Troubleshooters Investigate Pharmacy Prescription Errors

Posted by Aaron J. Freiwald on March 8, 2016

If you fill prescriptions at your local pharmacy, listen up. The NBC Connecticut Troubleshooters are looking into prescription- and pharmacy-related medical mistakes investigated by the state.

Hundreds of thousands of prescription medications are filled at pharmacies all across Connecticut every week, but what happens when there is something wrong with the pills prescribed to you?

There are roughly 3,500 practicing pharmacists statewide and the Troubleshooters have learned less than three dozen pharmacists have reached settlement agreements with the Department of Consumer Protection in recent years.

Prescription errors impact families and pharmacies and West Hartford Attorney Kerry Wisser has worked with a number of affected individuals in his 30-year career.

“This one relates to a newborn baby. Newborn babies often suffer from something called thrush, which is just an infection in their mouth, It’s a yeast type of infection from breast feeding,” Wisser said.

Wisser said his client wasn’t given the prescribed liquid steroid needed to make her baby healthy.

“In this instance, the pharmacy gave the medication to the mother of a liquid Phenobarbital. Phenobarbital is utilized for epilepsy or other seizure disorders, so the baby was given that for, I think a period of seven days, twice a day. The baby was very lethargic; the baby had constipation and other issues like that,” he said.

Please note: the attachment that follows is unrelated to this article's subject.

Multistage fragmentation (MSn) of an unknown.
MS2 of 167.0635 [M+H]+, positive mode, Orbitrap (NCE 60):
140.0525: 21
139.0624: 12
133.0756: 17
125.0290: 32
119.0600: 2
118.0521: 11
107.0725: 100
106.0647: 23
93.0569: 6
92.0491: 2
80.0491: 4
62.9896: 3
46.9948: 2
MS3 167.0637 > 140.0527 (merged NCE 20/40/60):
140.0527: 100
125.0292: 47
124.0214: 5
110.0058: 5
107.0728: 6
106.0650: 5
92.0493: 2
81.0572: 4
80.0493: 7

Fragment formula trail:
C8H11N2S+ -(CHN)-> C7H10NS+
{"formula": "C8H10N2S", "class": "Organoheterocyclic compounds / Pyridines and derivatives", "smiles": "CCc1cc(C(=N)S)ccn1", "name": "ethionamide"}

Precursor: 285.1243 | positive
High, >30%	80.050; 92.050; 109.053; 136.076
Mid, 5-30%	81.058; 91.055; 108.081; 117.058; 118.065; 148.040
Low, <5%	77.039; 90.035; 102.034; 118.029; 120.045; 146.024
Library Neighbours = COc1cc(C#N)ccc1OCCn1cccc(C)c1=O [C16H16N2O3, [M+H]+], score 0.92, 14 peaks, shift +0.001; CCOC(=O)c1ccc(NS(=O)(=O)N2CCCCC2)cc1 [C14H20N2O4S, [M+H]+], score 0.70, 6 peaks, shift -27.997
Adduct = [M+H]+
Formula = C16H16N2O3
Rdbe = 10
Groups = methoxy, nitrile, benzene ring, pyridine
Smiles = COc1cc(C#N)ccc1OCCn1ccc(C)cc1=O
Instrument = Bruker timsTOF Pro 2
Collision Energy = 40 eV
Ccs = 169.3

Fortunately, the child is OK.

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Aaron J. Freiwald

Attorney Comment:

Right-drug-wrong-dose mistakes are not unique to Connecticut!  Pharmacy mix-ups happen all across the country everyday, putting patients at risk for serious and permanent injuries.  Prescription errors, medication mistakes and drug defects can result in a patient suffering additional health problems, longer hospital stays, and in some instances, even death.

What Kinds of Errors Happen in a Pharmacy?

  • Putting the wrong drug into the patient’s prescription bottle;
  • Putting the wrong dose of a medication into the patient’s prescription bottle;
  • Giving a patient a different patient’s medication;
  • Failing to advise the patient how to take the medication properly;
  • Failing to advise the patient of potential side effects or drug interactions;
  • Failure to call the ordering doctor for clarification if a prescription note is illegible; and
  • Improperly filling the prescription for a patient.

If you believe you or a loved one has suffered an injury as a result of a prescription errormedication mistake or drug defect, please call us directly at 844 RX ERROR (844.793.7767)  or email Aaron Freiwald at ajf@freiwaldlaw.com or Diane Danois at dld@freiwaldlaw.com

Please join this conversation about prescription errorsmedication mistakes and drug defects, by visiting RxErrors.com and by following me on Twitter @RxErrorLaw.